Do you find yourself wondering how the heck your life turned out so – well ordinary? As you glide through your humble home like a perpetual motion machine picking family detritus up from the floor or you plunge into the washing up for what seems like the millionth time this week, do you ponder on how things got so mundane? Do you reflect on how your current existence bears zero resemblance to your adolescent fantasies? For myself – my teenage dream of dating all five members of Duran Duran simultaneously didn’t pan out the way I’d hoped. Nor did my plans for a musical collaboration with Robert Smith of The Cure. Being able to actually play music may have helped with that project but alas I was roadblocked by a thing called the Higher School Certificate. I could never nail the hair and makeup anyhow.
It may surprise you to read that I didn’t spend all my youth fantasizing about my pop idols – only 90% of it. The other 10% of the time I was entertaining a host of vague aspirations. I’d be an actress but not your average Bond dolly girl type. I would be a tour de force like Meryl Streep or Cate Blanchett (only Cate was in High School too at the time). Otherwise I’d be some kind of glamorous, globe trotting Pulitzer Prize winning journalist or a revered author whose master work would be inflicted upon unwitting future HSC students. Unfortunately I took the well trodden path of practicality. I studied Economics but was far more interested in action at the campus bars than my lectures. I mean spectating while engineering students constructed sky scrapers from plastic beer cups was so entertaining. Why would anyone go to a lecture about demand elasticity when there was serious nation building to attend to?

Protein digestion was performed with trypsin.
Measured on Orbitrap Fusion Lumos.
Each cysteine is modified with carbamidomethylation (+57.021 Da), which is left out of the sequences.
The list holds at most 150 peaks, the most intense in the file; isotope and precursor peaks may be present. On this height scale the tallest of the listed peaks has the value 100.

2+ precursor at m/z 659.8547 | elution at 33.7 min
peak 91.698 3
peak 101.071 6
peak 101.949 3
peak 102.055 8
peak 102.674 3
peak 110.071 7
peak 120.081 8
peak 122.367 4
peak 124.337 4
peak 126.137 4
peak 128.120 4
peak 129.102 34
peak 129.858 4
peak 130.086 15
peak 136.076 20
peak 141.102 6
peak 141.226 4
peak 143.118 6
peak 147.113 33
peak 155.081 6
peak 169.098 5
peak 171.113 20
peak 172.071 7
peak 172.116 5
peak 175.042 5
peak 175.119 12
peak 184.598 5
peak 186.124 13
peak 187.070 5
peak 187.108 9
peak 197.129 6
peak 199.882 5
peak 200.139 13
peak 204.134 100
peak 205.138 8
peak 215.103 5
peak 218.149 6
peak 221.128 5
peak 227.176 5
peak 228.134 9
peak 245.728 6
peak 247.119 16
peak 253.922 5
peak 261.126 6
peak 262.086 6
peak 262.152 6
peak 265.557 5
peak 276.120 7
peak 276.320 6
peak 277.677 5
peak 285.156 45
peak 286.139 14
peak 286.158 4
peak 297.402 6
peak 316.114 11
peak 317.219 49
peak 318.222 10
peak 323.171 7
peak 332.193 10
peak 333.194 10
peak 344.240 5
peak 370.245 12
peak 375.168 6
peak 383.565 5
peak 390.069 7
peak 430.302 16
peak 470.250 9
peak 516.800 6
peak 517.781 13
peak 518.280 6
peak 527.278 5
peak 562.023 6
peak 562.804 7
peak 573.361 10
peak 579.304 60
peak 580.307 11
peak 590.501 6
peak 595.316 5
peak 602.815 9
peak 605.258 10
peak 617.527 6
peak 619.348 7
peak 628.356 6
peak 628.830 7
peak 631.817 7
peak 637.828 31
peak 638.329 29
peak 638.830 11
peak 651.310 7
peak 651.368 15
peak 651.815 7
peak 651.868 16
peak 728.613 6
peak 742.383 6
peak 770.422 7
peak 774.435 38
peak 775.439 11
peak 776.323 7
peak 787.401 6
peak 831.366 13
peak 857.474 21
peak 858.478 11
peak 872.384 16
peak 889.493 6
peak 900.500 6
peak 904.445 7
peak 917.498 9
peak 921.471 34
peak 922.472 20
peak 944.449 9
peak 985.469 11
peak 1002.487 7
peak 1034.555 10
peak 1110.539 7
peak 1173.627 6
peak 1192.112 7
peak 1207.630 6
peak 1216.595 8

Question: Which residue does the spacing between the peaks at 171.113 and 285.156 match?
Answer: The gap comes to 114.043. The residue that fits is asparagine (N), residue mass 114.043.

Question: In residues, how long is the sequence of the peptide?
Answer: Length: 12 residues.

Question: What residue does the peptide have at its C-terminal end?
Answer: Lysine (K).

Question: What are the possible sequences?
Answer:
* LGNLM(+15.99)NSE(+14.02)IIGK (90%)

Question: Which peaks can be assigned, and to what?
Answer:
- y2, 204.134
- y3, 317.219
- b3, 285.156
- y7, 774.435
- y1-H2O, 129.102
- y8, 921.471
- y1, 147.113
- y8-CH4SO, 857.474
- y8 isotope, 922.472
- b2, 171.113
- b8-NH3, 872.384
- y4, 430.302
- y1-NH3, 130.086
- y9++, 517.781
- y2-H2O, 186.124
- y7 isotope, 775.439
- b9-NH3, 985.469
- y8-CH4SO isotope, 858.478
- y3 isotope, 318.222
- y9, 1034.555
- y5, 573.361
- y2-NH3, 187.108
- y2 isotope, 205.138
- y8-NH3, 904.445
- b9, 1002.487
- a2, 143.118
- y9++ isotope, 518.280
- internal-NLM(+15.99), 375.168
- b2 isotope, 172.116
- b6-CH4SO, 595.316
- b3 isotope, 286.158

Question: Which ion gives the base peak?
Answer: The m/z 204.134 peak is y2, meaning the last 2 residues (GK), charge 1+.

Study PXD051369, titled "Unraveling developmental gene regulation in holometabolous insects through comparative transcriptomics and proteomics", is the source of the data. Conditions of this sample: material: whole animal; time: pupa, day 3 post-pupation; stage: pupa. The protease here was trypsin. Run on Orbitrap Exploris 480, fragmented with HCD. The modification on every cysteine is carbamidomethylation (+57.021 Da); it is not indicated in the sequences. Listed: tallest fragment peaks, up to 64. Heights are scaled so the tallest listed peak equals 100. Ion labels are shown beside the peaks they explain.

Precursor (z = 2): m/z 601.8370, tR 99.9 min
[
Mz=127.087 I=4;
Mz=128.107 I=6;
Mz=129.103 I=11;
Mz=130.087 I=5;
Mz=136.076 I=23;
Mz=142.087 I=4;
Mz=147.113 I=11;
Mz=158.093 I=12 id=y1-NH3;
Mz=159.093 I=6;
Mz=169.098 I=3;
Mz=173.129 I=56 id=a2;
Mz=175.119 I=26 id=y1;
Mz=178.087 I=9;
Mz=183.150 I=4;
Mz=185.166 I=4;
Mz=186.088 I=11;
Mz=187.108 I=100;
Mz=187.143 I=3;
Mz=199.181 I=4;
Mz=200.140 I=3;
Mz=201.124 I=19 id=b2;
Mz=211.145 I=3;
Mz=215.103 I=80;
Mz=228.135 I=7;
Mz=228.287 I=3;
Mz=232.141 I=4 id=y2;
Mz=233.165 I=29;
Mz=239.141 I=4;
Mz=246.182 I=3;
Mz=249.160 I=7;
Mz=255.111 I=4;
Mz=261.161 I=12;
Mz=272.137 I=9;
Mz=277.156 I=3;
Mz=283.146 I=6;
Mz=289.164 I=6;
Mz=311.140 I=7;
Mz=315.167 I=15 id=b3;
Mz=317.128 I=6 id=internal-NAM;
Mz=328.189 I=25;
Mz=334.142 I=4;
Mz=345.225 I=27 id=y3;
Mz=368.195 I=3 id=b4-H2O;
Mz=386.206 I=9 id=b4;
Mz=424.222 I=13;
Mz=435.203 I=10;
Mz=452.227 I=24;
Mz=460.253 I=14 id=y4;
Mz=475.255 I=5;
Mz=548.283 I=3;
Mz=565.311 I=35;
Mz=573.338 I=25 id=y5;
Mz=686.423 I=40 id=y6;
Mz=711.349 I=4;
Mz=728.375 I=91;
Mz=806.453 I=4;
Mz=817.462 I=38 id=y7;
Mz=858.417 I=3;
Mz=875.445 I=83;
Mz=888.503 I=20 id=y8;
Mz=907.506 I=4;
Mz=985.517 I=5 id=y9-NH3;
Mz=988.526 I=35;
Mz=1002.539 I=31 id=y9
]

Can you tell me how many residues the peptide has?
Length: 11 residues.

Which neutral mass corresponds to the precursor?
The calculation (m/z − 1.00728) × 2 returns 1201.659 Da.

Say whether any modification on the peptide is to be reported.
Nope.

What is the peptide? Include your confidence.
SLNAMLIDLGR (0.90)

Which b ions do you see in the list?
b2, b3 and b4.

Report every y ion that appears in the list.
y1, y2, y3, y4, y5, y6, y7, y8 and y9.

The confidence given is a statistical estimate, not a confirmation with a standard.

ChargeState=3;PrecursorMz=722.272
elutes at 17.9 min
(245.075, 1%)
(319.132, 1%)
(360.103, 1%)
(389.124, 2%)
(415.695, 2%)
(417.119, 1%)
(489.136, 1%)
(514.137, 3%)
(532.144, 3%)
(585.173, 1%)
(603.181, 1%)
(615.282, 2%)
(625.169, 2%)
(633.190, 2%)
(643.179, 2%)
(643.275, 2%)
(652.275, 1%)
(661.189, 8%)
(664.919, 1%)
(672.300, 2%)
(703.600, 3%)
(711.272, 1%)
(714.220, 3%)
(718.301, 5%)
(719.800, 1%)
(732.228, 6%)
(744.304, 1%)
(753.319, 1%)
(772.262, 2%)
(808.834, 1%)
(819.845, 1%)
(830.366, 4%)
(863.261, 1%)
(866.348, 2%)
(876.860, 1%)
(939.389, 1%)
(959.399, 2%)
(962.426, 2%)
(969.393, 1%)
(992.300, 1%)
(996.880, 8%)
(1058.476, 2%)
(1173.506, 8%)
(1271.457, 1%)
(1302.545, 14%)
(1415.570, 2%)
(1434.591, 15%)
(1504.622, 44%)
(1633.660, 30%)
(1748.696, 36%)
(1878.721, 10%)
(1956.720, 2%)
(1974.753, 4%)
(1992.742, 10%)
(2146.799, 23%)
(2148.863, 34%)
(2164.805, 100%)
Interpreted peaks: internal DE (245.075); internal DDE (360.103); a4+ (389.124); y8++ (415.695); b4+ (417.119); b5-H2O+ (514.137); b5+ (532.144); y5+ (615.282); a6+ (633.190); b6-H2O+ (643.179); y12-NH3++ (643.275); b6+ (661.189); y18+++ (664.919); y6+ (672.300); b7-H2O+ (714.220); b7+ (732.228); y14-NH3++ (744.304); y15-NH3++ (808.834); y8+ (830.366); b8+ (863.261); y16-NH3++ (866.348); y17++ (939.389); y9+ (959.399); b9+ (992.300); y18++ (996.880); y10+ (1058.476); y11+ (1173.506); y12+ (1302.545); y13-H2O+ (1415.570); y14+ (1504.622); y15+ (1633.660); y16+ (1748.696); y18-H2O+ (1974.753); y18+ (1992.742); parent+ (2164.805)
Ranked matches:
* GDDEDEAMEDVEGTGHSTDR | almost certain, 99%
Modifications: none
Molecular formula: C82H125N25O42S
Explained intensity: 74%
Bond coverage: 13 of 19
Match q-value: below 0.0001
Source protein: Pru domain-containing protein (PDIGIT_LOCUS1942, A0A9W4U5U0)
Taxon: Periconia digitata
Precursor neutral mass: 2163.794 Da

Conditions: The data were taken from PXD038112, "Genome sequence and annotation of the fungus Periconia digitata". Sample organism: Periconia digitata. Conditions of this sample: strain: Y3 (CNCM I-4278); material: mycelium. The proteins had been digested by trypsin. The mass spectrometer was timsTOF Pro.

A long stint in finance finally gave way to family life in all its Eastern Suburbs middle class glory. I’m the boss’ wife. I drink cappuccinos and indulge my kids. I cook things like spaghetti meatballs and fight a losing battle with my housework. Instead of taking out the Booker Prize, I blog. (Granted this has brought illustrious accolades like the Sunshine and Liebster awards). Our most salubrious holiday over during the past five years was Noosa where we honeymooned with the then nine month old P1 in tow.
I sometimes wonder what my sixteen year old self would have made of all this. Would she have been disgusted or delighted? I’d imagine the answer is a combination of both. That black clad rebel without a clue would probably be horrified at how mainstream she’s become. On the other hand I’d imagine she’d be fist pumping the air with excitement over the choice of husband. Even in the mid 1980s she had a fetish for red heads (Hello Eric Stolz ) and technical geniuses. To get both in the one compact package is quite an achievement ( apart from the small issue of the Dungeons and Dragons obsession ). I doubt that she’d be too disappointed with Chez ‘Abulous with its five toilets, custom built fairy garden and ocean glimpses. As for the princesses – those strawberry blonde imps could put a smile on anyone’s face. Even that of an adolescent who wears “black on the outside ’cause black is how I feel on the inside”*
Its often said that “everyone wants to be normal but no one wants to be ordinary”. I think that “ordinary” has received a bad rap. Can you imagine what the world would be like if everyone pursued their youthful visions? The world would be full of film makers, pop stars, choreographers, celebrity chefs, firemen and a handful of action heroes. Yet there would be no-one to fill in your tax return or collect the garbage. The ColesWorths’ check out would be a chick free zone and there would be no one to serve you in Myer. (Hang on a minute…). There would be precious little IT support but there would be more computer games than you can point a joy stick at ( Hang on another minute…..). Call centers would simply cease to function and you would never receive a parking infringement notice. Similarly the used car yard would go the way of the dinosaur and only the sickest of sick bastards would study dentistry.
Hmmm. On second thoughts all you crazy Gen Y and Gen Z kids don’t follow Mumabulous’ example. Get out there and live the dream. Be extra-ordinary.
What would your teenage self think of your life now?
* from Unloveable by The Smiths 1987